2. your answer is provided along with the question, and you expect more answers,
  3. there is no actual problem to be solved,
  4. you are asking an open-ended, hypothetical question,
  5. your question is just a rant in disguise.

For the sake of completeness, let me explain all five points.

  1. When you ask a fishing-for-ideas question (aka brainstorming, idea-generation, or an infinite list of things), you are asking a question where all answers are equally valid. This breaks Stack Exchange's Q&A model (one-specific-question/one-best-answer, SE is not a discussion forum). Stack Exchange owns the stacks, and while individual stacks enjoy considerable latitude concerning how to deal with many specific rules and the culture of the stack, it's still Stack Exchange's stack — and they have rules we are expected to observe. Insofar as it is humanly possible for questions concerning the creative and imaginative act of world building, questions are expected to be objective and scoped such that a best answer can be selected. Our take on this is that questions must seek a finite list of things. Questions asked such that every answer is equally valid are often closed as "primarily opinion-based."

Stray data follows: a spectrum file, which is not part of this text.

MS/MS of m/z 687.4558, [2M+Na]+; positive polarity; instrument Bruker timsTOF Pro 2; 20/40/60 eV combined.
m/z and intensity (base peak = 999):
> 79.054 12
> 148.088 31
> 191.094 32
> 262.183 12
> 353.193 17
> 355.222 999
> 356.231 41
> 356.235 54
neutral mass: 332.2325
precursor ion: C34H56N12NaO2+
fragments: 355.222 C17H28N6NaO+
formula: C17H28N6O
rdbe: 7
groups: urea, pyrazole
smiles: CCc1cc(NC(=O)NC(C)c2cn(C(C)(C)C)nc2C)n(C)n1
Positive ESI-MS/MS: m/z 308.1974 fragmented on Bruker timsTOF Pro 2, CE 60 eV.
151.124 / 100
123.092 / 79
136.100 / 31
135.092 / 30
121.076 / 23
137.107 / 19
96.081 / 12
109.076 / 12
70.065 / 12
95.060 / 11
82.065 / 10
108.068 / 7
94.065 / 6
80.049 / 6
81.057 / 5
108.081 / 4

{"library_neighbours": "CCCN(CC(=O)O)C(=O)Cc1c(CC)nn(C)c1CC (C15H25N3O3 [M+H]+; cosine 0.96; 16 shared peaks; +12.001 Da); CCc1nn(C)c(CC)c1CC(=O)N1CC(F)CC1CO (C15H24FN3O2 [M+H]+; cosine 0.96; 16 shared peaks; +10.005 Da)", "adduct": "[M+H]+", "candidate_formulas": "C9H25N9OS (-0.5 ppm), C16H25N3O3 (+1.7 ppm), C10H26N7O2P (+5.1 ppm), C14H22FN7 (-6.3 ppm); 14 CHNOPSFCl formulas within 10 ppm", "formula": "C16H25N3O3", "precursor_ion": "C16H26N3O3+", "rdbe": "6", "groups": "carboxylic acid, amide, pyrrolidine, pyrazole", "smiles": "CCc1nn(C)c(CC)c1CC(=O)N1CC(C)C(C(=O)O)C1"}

2. If you already have an answer, why are you asking the question? As a world builder, the most likely reason is that you don't like that answer and would like to consider other options. If this is the case, then you're fishing for ideas (see #1). But what you don't realize, is that you're also biasing the answers. It may seem trivial, but how you ask a question is very important. It shows us that you've thought the issue through and you have a good reason (other than writer's block) to ask the question. Please remember that everyone here is a volunteer. We're delighted to answer questions! But that doesn't mean we are a free research team. Providing us with your existing answer suggests you haven't done some necessary research (or, at least, some necessary thinking) and that there's a deeper issue that we won't understand that needs to be addressed. To make a long story short, why was your answer unsuitable? Finally, please note that "I just don't like that solution" and "it's been done before" will rarely be appreciated as good reasons to ask for more insight. Remember, you're supposed to have thought this through first.

  3. Our Help Center explains "the goal of the site is to help you build your world, not to tell your story." We are here to help you develop the rules and systems of your world. It may seem counter-intuitive, but we are not here to help you write your story. In the Stack Exchange universe, a problem is something specific, well defined, narrowly scoped, and answerable. "How do I cut a 33° angle on a 2x4?" asked about a problem. "How do I build a house?" is not a problem in SE's universe. Our Help Center further explains that questions must be specific and answerable, must include context, must include restrictions/requirements, and should include research. Questions that don't meet these expectations are often closed as "Unclear" or "Too Broad."